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I wish this context problem was an exception, but it’s not. I hear verses taken out of context all the time. Just recently I was doing a popular women’s Bible study with a group of friends. After we read a chunk of Scripture the author was using to make a point, we stopped and looked again. When we backed up and read the previous verses, it was obvious that the author hadn’t considered context. Not that her point was necessarily wrong…it just couldn’t be backed up with this particular Scripture passage.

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Just because someone uses a Bible verse to prove a point doesn’t make them right. If we are going to find the truth, it’s absolutely vital that we understand what the Bible is and why it was written. We must consider the original audience, each author’s intent, and the surrounding verses and chapters. If we want to avoid lies and abuse, we must know the Bible for ourselves.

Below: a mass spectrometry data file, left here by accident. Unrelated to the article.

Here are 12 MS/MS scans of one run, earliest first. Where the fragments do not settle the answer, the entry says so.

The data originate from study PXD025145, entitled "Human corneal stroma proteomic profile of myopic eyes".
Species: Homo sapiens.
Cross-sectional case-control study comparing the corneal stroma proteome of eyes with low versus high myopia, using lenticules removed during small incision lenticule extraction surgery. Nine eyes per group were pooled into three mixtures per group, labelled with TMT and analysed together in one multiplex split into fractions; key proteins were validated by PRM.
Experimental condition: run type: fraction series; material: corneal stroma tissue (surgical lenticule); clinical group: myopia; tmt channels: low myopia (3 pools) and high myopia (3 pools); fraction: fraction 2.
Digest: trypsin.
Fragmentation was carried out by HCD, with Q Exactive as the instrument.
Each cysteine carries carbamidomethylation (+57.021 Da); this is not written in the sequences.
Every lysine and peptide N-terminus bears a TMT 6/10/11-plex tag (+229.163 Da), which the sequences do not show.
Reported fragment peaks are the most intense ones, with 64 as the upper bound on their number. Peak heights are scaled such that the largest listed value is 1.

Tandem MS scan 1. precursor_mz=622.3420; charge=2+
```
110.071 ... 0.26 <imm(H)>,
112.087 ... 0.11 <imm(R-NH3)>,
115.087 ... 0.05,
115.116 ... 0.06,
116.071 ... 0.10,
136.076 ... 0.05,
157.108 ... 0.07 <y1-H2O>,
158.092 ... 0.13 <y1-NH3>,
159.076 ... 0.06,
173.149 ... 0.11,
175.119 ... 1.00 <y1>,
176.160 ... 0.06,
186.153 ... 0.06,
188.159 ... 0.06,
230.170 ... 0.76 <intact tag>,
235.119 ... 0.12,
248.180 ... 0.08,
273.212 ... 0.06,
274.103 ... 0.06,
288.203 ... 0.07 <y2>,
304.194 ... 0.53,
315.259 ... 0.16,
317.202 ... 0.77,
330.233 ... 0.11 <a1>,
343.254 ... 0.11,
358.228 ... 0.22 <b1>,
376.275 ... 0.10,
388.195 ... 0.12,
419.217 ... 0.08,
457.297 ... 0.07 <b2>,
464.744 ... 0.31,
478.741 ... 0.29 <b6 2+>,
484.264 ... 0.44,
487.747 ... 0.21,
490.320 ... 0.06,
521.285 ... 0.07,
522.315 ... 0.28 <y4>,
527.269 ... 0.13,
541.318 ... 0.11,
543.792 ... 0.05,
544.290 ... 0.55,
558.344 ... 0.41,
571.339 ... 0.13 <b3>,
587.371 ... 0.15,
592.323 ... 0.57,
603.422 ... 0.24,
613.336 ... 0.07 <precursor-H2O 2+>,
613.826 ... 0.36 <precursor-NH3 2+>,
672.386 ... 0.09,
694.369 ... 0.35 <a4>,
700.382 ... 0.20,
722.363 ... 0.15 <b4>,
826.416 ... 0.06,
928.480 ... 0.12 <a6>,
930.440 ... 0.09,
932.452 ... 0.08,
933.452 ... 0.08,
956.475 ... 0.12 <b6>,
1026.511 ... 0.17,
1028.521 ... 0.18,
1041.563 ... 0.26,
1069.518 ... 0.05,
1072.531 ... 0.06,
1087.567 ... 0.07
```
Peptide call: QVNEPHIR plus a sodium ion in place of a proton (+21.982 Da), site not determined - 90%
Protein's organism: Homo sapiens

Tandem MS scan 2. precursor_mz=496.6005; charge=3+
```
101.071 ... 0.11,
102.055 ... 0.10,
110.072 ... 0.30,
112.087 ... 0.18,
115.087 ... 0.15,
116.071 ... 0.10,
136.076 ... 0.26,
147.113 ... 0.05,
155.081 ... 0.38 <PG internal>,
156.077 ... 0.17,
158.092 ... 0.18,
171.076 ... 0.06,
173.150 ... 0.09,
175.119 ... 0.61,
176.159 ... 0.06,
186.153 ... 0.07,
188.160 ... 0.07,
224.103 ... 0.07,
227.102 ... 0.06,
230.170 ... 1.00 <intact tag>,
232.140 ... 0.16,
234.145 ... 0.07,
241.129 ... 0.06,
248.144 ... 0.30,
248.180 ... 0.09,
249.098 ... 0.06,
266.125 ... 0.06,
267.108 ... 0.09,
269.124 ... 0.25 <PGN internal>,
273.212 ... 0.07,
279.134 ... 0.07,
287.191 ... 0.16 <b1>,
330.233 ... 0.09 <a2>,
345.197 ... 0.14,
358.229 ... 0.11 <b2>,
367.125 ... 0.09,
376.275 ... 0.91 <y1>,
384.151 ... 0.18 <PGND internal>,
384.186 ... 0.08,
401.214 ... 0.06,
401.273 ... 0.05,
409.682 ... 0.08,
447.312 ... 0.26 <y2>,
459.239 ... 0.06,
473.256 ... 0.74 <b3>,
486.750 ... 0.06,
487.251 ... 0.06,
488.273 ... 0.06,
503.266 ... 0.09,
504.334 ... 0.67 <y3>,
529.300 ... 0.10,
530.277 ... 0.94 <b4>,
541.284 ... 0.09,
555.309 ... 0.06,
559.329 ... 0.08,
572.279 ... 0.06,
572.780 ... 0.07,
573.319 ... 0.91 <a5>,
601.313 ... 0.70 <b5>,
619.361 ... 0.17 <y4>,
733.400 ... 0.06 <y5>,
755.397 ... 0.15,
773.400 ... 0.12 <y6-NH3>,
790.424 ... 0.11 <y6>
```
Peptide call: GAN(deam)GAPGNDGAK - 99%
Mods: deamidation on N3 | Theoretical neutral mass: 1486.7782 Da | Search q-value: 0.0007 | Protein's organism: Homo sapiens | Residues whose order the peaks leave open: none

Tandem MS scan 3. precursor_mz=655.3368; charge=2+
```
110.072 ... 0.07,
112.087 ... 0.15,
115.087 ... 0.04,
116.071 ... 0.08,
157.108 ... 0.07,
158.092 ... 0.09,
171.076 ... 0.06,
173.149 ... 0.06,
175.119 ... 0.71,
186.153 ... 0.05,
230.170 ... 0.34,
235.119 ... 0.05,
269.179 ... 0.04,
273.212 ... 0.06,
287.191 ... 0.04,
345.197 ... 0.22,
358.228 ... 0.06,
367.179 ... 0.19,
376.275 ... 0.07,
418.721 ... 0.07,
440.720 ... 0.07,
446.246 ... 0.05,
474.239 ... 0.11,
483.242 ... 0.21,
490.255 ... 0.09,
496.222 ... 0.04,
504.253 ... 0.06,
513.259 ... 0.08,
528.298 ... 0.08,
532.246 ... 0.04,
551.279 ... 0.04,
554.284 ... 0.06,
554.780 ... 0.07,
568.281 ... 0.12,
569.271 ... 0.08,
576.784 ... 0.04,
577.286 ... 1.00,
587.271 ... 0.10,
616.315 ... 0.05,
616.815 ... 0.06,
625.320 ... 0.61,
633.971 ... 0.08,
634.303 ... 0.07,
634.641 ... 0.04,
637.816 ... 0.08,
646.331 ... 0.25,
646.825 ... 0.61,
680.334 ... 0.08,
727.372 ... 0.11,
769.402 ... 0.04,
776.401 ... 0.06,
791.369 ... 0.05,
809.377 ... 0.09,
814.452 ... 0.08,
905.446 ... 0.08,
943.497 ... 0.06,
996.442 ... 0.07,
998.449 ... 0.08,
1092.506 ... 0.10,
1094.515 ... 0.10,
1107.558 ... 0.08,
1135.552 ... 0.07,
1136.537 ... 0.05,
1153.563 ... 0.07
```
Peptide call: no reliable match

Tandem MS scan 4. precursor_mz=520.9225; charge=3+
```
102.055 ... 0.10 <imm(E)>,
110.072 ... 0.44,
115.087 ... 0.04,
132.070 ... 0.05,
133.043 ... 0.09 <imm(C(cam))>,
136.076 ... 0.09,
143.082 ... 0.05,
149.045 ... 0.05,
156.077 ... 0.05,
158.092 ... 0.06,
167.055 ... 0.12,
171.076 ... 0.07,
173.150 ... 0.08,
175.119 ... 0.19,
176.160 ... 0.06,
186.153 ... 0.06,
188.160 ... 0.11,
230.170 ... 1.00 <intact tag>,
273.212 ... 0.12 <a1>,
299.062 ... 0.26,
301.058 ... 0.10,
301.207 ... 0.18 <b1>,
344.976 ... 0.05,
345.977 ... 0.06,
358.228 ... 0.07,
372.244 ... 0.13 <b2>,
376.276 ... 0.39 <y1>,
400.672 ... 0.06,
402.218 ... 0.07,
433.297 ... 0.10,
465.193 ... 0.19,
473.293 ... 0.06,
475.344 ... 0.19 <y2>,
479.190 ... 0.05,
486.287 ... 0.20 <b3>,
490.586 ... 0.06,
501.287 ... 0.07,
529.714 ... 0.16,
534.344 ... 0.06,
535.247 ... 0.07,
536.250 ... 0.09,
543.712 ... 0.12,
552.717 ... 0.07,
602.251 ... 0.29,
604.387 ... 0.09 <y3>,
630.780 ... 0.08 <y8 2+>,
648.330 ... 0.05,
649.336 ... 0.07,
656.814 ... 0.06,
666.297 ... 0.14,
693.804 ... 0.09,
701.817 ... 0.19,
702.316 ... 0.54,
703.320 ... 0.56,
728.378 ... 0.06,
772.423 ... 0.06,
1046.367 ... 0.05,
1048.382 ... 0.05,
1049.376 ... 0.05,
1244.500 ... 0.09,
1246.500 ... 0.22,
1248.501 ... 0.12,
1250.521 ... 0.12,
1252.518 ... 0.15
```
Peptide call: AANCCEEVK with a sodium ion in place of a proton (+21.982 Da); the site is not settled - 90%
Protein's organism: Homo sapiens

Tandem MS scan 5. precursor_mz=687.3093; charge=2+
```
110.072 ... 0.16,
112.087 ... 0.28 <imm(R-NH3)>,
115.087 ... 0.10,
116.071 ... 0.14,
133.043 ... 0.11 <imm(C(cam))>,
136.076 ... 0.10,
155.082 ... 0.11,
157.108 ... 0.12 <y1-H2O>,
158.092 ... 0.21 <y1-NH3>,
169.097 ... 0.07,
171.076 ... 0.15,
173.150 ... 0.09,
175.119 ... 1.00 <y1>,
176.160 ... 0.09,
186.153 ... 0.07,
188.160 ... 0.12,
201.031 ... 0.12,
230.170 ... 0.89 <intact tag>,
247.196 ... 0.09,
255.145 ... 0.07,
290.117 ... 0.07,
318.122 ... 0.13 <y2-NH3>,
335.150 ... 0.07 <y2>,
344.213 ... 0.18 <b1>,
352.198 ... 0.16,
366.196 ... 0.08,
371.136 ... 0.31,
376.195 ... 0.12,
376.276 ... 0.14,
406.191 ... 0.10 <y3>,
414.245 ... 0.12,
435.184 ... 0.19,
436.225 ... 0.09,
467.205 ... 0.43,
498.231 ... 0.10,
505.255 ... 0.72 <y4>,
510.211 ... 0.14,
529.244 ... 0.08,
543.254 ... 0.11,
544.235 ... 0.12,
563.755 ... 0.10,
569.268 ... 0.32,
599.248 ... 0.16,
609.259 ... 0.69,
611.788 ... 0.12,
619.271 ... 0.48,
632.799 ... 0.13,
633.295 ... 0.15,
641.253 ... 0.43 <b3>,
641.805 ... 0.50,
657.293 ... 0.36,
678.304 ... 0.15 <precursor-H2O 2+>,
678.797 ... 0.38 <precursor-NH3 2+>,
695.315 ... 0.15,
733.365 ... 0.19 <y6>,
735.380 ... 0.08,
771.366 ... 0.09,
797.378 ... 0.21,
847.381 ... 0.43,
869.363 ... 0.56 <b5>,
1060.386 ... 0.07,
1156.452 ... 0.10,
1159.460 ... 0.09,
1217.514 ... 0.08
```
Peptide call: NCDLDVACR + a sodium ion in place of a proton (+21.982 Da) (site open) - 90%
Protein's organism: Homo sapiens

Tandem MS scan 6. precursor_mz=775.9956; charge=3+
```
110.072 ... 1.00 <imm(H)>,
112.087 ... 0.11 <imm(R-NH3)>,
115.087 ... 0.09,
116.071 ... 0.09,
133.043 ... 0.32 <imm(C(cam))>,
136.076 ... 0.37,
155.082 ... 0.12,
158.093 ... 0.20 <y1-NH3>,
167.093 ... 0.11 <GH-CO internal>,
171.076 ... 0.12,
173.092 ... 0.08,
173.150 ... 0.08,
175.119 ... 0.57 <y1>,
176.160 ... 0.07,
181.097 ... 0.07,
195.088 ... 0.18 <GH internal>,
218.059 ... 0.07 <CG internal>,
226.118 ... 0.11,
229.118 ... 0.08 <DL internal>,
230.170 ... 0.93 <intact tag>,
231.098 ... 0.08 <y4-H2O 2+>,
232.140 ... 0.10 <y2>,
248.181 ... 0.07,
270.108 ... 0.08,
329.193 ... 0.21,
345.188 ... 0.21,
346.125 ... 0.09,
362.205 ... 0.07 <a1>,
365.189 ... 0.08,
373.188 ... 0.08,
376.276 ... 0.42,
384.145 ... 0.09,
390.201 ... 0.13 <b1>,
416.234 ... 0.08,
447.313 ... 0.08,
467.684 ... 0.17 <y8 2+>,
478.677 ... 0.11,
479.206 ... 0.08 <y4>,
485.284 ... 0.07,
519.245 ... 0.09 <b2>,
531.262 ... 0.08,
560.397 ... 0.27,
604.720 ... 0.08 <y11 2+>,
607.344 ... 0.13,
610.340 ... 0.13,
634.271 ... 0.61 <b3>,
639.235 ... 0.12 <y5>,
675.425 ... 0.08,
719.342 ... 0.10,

I realize that I am kind of hardcore on this topic of context, and sometimes I can overreact. But if you’d been lied to for over a decade by someone who claimed to be getting truths from God’s Word, you might be a little sensitive too. 😉

If you are curious, I wrote more about the topic of context in my post “But God is Not a Vending Machine…

Part three coming tomorrow!

Rediscovering Jesus – Rediscovering the Bible (Part 1)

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When people of other religions become Christians, they leave behind their old religious books, the Quran, the Book of Mormon, etc. and start reading the Bible. It seems obvious. But, how do you leave behind the Bible and then start reading the Bible? How do you locate the truth when it’s supposedly found in the book that was used to tell you lies? How do you unravel lies about the God of Christianity without leaving Christianity altogether?

These are legitimate and difficult questions.

Unfortunately, the Bible can be used to say just about anything. Grab a verse here and a verse there, or just half of a verse, and you can prove whatever you want. It’s especially effective if you use a version with outdated English: full of words no one uses anymore and definitions that have changed over the years.